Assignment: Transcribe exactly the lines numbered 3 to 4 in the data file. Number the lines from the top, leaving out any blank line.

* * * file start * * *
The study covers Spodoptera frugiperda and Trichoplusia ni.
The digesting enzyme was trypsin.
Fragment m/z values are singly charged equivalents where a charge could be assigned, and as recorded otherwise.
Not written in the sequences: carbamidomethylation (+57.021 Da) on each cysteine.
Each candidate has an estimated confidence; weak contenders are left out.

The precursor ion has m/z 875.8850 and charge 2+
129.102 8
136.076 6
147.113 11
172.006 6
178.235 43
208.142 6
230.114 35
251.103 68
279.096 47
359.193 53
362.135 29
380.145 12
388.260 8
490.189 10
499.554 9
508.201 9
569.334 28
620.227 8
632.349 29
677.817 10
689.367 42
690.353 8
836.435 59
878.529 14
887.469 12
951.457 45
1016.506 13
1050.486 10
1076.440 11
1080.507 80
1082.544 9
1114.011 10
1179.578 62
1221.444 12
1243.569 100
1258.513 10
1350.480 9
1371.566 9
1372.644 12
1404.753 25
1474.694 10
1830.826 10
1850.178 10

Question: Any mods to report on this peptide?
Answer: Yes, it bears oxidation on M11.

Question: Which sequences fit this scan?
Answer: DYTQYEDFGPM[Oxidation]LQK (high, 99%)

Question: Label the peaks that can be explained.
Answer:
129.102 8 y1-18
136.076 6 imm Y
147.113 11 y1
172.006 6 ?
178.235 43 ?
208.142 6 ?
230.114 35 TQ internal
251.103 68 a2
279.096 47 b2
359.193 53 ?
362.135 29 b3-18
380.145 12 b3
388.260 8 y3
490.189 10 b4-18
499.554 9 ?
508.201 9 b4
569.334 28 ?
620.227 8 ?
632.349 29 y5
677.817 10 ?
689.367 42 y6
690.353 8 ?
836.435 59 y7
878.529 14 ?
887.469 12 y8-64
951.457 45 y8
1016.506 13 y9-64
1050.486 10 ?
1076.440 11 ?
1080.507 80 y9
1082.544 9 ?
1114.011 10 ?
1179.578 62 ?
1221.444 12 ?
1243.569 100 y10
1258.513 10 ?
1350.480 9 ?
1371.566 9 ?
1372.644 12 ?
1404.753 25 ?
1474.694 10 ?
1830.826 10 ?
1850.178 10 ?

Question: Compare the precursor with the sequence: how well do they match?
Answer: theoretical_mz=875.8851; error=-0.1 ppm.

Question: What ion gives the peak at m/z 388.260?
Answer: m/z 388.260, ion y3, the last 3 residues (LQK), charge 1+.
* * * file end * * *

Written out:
Fragment m/z values are singly charged equivalents where a charge could be assigned, and as recorded otherwise.
Not written in the sequences: carbamidomethylation (+57.021 Da) on each cysteine.